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Iraq Ecological Problems

Ecological problems

According to programingplease, Iraq faces a variety of ecological problems. The wars of the past 50 years and the attempt of the Baath regime to shape nature, including the course of rivers, according to one’s own ideas, have left their mark on nature. Pollution, drought and the decline in arable land are major consequences. The Tigris Dam in Turkey deprives the country of essential livelihoods. With the filling of the Ilisu Dam, Iraq finds itself in a water supply crisis. The Iraqi side complains that the river level is said to have been decimated by half. Baghdad also fears that the dam will serve as an additional political pressure. And finally, there are regional and global climate phenomena that are troubling Iraq. The lack of accountability since the end of the Iraq war in 2003 has exacerbated the partly industrial pollution and according to its own information leads to 17,000 infections due to water pollution in larger cities such as Basra.

Iraq has only a handful of closed forest systems that are located in a few places in the Zagros Mountains. There are also open or fragmented forest areas in the same area as well as in Maysan Province. Freestanding trees and shrubs and shrubs are only found in heaped form at the foot of the Zagros Mountains. In addition, on the banks of the Euphrates and Tigris rivers and in the southern marshland. As far as the closed forest areas are concerned, many of them were cut down by Saddam’s armed forces at the end of the 1960’s in order to deprive the Kurdish guerrillas of their natural cover and the Shiites an important livelihood. As a result of the so-called fratricidal war between the Kurdish parties PUK and KDP, when a starving population had neither fuel nor enough food, forests were cut down. They are missing today as air filters, as humidity regulators,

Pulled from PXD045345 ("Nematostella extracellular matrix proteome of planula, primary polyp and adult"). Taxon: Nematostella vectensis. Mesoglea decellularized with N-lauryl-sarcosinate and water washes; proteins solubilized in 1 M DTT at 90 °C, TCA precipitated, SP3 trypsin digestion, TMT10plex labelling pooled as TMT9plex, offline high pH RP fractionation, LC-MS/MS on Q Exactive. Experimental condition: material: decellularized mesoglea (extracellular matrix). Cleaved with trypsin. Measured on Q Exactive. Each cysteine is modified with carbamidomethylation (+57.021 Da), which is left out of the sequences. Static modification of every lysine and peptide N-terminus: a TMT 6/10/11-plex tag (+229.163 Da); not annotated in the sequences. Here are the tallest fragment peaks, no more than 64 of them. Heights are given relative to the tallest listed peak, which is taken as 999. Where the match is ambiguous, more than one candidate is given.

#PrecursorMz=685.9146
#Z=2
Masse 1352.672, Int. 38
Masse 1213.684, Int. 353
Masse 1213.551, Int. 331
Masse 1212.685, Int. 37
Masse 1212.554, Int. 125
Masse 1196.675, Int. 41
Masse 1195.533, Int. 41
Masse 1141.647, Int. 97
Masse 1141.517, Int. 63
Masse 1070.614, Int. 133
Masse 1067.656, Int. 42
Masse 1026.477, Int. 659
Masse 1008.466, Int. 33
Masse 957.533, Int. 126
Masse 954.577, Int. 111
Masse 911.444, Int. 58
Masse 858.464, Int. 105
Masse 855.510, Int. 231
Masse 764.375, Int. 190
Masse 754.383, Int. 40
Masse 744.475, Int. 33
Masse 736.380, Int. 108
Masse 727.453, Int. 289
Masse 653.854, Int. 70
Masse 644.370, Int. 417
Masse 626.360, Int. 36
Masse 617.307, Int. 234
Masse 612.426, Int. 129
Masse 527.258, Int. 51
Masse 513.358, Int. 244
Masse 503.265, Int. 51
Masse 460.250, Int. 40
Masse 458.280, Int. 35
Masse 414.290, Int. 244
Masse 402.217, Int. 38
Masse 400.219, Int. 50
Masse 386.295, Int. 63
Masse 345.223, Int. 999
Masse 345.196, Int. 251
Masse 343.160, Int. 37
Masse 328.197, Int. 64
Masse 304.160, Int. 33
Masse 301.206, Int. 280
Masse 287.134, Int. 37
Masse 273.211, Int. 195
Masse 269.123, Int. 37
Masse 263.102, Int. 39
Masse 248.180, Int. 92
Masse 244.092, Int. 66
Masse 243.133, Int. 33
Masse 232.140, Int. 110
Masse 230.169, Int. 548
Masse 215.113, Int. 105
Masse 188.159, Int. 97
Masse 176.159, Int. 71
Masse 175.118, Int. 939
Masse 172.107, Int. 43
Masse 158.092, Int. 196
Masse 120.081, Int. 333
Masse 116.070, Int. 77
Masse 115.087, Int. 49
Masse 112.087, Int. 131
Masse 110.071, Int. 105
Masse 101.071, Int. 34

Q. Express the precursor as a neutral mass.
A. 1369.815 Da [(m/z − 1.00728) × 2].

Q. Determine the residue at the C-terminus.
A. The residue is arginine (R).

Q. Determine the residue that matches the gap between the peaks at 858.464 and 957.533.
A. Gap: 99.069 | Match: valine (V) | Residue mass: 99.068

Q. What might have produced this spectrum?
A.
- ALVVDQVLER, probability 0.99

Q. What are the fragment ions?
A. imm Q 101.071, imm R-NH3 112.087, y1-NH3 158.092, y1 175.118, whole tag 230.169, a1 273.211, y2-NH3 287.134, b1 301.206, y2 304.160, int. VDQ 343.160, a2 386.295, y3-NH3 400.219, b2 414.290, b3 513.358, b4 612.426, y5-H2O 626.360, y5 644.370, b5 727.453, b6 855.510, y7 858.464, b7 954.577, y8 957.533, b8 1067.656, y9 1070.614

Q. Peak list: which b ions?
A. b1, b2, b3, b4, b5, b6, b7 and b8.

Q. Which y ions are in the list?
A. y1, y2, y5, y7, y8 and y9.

There are programs for reforestation both by the Kurdish regional government and from Baghdad. The problem, however, is that they will only work tomorrow against a problem that is already serious today: desertification. Therefore, in April 2013 the central government decided on a comprehensive countermeasure package. We are talking about the equivalent of US $ 10.4 million. How much of this will actually flow into concrete measures and how sustainable the success will be in the end remains to be seen. Because some factors that contribute to desertification have also become more effective. The drought is increasing continuously in the entire region. Sandstorms from the Arabian desert are now blowing into northern Kurdistan. In all areas of Iraq this not only exacerbates desertification and a loss of agricultural land.

In addition, Syria is increasingly drawing water from the Euphrates, and Turkey is regulating the flow of water in the two rivers Euphrates and Tigris through its Ataturk Dam and 21 other dam projects in southeastern Anatolia. Iraq sees itself at the end of the pipeline, so to speak, and fears that there will be enough water for its lifeline, the Euphrates. Iraq’s environment has been subject to a number of converging pressures stemming from population growth, the impact of three wars, climate change, poor land use planning, and encroachment on fragile ecosystems. Iraq faces serious environmental problems, ranging from poor water quality, soil salinity, air pollution, and conflict pollution to the deterioration of key ecosystems, climate change impacts and threat of water shortages. The biggest problem in Iraq is the water shortrange.

Iraq has a number of environmental issues . Numerous spills have resulted from damage to Iraq’s oil infrastructure, and the lack of water treatment facilities at Iraqi refineries has led to pollution from those installations. This has many concerns for the population of Iraq.

What is the government doing about the environment in Iraq

Although the interim government appointed in 2004 included a Ministry of Environment, long-term environmental crises such as the depletion of marshland in the Shatt al Arab have a low priority. The government has made numerous efforts to help the environment and the people of Iraq. Nairobi/Baghdad, 21 September 2020 – The Government of Iraq, in partnership with the UN Environment Programme (UNEP), has launched a process to develop a National Adaptation Plan (NAP) to build the country’s resilience to climate change.